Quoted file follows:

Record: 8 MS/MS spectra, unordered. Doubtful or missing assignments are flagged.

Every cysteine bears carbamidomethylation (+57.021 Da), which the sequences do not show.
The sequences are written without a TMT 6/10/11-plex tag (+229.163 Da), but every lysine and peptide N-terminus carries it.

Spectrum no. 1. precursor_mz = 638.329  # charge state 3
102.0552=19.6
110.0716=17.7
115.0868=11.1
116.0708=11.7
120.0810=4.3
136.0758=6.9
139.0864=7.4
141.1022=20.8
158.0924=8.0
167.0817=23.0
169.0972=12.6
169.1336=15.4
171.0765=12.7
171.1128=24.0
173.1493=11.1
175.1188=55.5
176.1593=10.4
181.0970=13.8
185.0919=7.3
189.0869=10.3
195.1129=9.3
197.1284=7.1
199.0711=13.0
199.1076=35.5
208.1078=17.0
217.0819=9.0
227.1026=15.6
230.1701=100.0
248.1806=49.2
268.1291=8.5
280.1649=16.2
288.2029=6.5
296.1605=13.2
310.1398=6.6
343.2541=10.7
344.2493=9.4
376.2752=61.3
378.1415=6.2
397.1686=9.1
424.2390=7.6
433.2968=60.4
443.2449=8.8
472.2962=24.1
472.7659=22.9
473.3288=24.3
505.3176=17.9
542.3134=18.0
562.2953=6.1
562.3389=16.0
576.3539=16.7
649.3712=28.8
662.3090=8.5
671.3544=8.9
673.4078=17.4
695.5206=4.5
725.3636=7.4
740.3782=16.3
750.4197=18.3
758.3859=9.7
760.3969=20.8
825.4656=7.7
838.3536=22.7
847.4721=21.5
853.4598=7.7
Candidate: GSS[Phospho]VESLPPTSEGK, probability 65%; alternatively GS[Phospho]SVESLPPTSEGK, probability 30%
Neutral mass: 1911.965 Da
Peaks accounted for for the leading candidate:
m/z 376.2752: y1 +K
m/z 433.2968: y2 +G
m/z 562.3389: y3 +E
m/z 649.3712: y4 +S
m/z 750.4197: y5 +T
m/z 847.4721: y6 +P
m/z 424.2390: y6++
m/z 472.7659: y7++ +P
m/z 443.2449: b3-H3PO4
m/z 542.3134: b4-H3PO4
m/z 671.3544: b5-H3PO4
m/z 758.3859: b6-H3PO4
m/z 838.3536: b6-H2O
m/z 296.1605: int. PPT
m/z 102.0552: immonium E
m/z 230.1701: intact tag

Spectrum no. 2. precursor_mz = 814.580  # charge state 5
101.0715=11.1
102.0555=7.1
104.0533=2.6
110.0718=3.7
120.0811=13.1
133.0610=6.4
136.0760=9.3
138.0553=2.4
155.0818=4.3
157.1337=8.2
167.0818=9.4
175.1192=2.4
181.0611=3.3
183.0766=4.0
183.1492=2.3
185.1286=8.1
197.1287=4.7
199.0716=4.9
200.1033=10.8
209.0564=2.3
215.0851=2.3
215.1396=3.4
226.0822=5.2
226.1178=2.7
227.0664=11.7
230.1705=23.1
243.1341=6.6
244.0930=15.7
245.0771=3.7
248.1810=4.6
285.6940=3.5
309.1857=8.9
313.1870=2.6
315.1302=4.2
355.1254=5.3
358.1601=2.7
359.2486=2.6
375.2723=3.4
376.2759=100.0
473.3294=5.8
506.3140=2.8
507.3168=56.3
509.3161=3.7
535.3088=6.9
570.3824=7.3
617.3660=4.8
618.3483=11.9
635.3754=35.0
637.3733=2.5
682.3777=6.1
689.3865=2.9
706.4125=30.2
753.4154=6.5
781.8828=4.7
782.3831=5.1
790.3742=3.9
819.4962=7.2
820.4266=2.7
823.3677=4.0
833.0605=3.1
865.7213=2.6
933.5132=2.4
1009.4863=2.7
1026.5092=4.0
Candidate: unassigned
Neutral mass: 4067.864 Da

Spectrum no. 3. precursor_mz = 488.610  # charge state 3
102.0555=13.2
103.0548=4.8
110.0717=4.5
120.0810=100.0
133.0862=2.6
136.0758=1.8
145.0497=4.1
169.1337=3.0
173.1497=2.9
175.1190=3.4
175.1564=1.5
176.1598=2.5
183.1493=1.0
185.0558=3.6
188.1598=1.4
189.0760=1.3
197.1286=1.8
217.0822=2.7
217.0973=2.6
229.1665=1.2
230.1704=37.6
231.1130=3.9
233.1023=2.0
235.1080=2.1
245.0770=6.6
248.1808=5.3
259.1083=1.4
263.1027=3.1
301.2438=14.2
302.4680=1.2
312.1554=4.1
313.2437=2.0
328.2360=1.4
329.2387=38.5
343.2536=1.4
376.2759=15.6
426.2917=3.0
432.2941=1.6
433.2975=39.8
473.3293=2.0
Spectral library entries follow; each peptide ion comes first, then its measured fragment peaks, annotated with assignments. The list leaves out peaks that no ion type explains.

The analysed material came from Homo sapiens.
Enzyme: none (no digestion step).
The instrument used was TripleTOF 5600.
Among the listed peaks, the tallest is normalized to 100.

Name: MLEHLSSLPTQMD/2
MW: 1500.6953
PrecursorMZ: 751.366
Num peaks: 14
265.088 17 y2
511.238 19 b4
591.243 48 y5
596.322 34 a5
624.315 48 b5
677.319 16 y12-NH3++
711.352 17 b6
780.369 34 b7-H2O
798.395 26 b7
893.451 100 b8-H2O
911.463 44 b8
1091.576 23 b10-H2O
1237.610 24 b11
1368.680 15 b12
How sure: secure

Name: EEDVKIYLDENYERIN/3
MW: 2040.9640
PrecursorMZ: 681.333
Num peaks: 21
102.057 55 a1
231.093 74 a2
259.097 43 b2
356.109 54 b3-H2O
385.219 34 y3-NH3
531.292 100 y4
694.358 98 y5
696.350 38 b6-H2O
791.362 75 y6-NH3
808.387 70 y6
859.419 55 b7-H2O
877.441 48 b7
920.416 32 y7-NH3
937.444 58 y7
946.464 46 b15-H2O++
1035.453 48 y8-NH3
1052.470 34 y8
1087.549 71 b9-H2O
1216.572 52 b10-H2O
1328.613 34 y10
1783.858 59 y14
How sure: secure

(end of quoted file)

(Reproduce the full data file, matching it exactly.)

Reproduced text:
Record: 8 MS/MS spectra, unordered. Doubtful or missing assignments are flagged.

Every cysteine bears carbamidomethylation (+57.021 Da), which the sequences do not show.
The sequences are written without a TMT 6/10/11-plex tag (+229.163 Da), but every lysine and peptide N-terminus carries it.

Spectrum no. 1. precursor_mz = 638.329  # charge state 3
102.0552=19.6
110.0716=17.7
115.0868=11.1
116.0708=11.7
120.0810=4.3
136.0758=6.9
139.0864=7.4
141.1022=20.8
158.0924=8.0
167.0817=23.0
169.0972=12.6
169.1336=15.4
171.0765=12.7
171.1128=24.0
173.1493=11.1
175.1188=55.5
176.1593=10.4
181.0970=13.8
185.0919=7.3
189.0869=10.3
195.1129=9.3
197.1284=7.1
199.0711=13.0
199.1076=35.5
208.1078=17.0
217.0819=9.0
227.1026=15.6
230.1701=100.0
248.1806=49.2
268.1291=8.5
280.1649=16.2
288.2029=6.5
296.1605=13.2
310.1398=6.6
343.2541=10.7
344.2493=9.4
376.2752=61.3
378.1415=6.2
397.1686=9.1
424.2390=7.6
433.2968=60.4
443.2449=8.8
472.2962=24.1
472.7659=22.9
473.3288=24.3
505.3176=17.9
542.3134=18.0
562.2953=6.1
562.3389=16.0
576.3539=16.7
649.3712=28.8
662.3090=8.5
671.3544=8.9
673.4078=17.4
695.5206=4.5
725.3636=7.4
740.3782=16.3
750.4197=18.3
758.3859=9.7
760.3969=20.8
825.4656=7.7
838.3536=22.7
847.4721=21.5
853.4598=7.7
Candidate: GSS[Phospho]VESLPPTSEGK, probability 65%; alternatively GS[Phospho]SVESLPPTSEGK, probability 30%
Neutral mass: 1911.965 Da
Peaks accounted for for the leading candidate:
m/z 376.2752: y1 +K
m/z 433.2968: y2 +G
m/z 562.3389: y3 +E
m/z 649.3712: y4 +S
m/z 750.4197: y5 +T
m/z 847.4721: y6 +P
m/z 424.2390: y6++
m/z 472.7659: y7++ +P
m/z 443.2449: b3-H3PO4
m/z 542.3134: b4-H3PO4
m/z 671.3544: b5-H3PO4
m/z 758.3859: b6-H3PO4
m/z 838.3536: b6-H2O
m/z 296.1605: int. PPT
m/z 102.0552: immonium E
m/z 230.1701: intact tag

Spectrum no. 2. precursor_mz = 814.580  # charge state 5
101.0715=11.1
102.0555=7.1
104.0533=2.6
110.0718=3.7
120.0811=13.1
133.0610=6.4
136.0760=9.3
138.0553=2.4
155.0818=4.3
157.1337=8.2
167.0818=9.4
175.1192=2.4
181.0611=3.3
183.0766=4.0
183.1492=2.3
185.1286=8.1
197.1287=4.7
199.0716=4.9
200.1033=10.8
209.0564=2.3
215.0851=2.3
215.1396=3.4
226.0822=5.2
226.1178=2.7
227.0664=11.7
230.1705=23.1
243.1341=6.6
244.0930=15.7
245.0771=3.7
248.1810=4.6
285.6940=3.5
309.1857=8.9
313.1870=2.6
315.1302=4.2
355.1254=5.3
358.1601=2.7
359.2486=2.6
375.2723=3.4
376.2759=100.0
473.3294=5.8
506.3140=2.8
507.3168=56.3
509.3161=3.7
535.3088=6.9
570.3824=7.3
617.3660=4.8
618.3483=11.9
635.3754=35.0
637.3733=2.5
682.3777=6.1
689.3865=2.9
706.4125=30.2
753.4154=6.5
781.8828=4.7
782.3831=5.1
790.3742=3.9
819.4962=7.2
820.4266=2.7
823.3677=4.0
833.0605=3.1
865.7213=2.6
933.5132=2.4
1009.4863=2.7
1026.5092=4.0
Candidate: unassigned
Neutral mass: 4067.864 Da

Spectrum no. 3. precursor_mz = 488.610  # charge state 3
102.0555=13.2
103.0548=4.8
110.0717=4.5
120.0810=100.0
133.0862=2.6
136.0758=1.8
145.0497=4.1
169.1337=3.0
173.1497=2.9
175.1190=3.4
175.1564=1.5
176.1598=2.5
183.1493=1.0
185.0558=3.6
188.1598=1.4
189.0760=1.3
197.1286=1.8
217.0822=2.7
217.0973=2.6
229.1665=1.2
230.1704=37.6
231.1130=3.9
233.1023=2.0
235.1080=2.1
245.0770=6.6
248.1808=5.3
259.1083=1.4
263.1027=3.1
301.2438=14.2
302.4680=1.2
312.1554=4.1
313.2437=2.0
328.2360=1.4
329.2387=38.5
343.2536=1.4
376.2759=15.6
426.2917=3.0
432.2941=1.6
433.2975=39.8
473.3293=2.0
Spectral library entries follow; each peptide ion comes first, then its measured fragment peaks, annotated with assignments. The list leaves out peaks that no ion type explains.

The analysed material came from Homo sapiens.
Enzyme: none (no digestion step).
The instrument used was TripleTOF 5600.
Among the listed peaks, the tallest is normalized to 100.

Name: MLEHLSSLPTQMD/2
MW: 1500.6953
PrecursorMZ: 751.366
Num peaks: 14
265.088 17 y2
511.238 19 b4
591.243 48 y5
596.322 34 a5
624.315 48 b5
677.319 16 y12-NH3++
711.352 17 b6
780.369 34 b7-H2O
798.395 26 b7
893.451 100 b8-H2O
911.463 44 b8
1091.576 23 b10-H2O
1237.610 24 b11
1368.680 15 b12
How sure: secure

Name: EEDVKIYLDENYERIN/3
MW: 2040.9640
PrecursorMZ: 681.333
Num peaks: 21
102.057 55 a1
231.093 74 a2
259.097 43 b2
356.109 54 b3-H2O
385.219 34 y3-NH3
531.292 100 y4
694.358 98 y5
696.350 38 b6-H2O
791.362 75 y6-NH3
808.387 70 y6
859.419 55 b7-H2O
877.441 48 b7
920.416 32 y7-NH3
937.444 58 y7
946.464 46 b15-H2O++
1035.453 48 y8-NH3
1052.470 34 y8
1087.549 71 b9-H2O
1216.572 52 b10-H2O
1328.613 34 y10
1783.858 59 y14
How sure: secure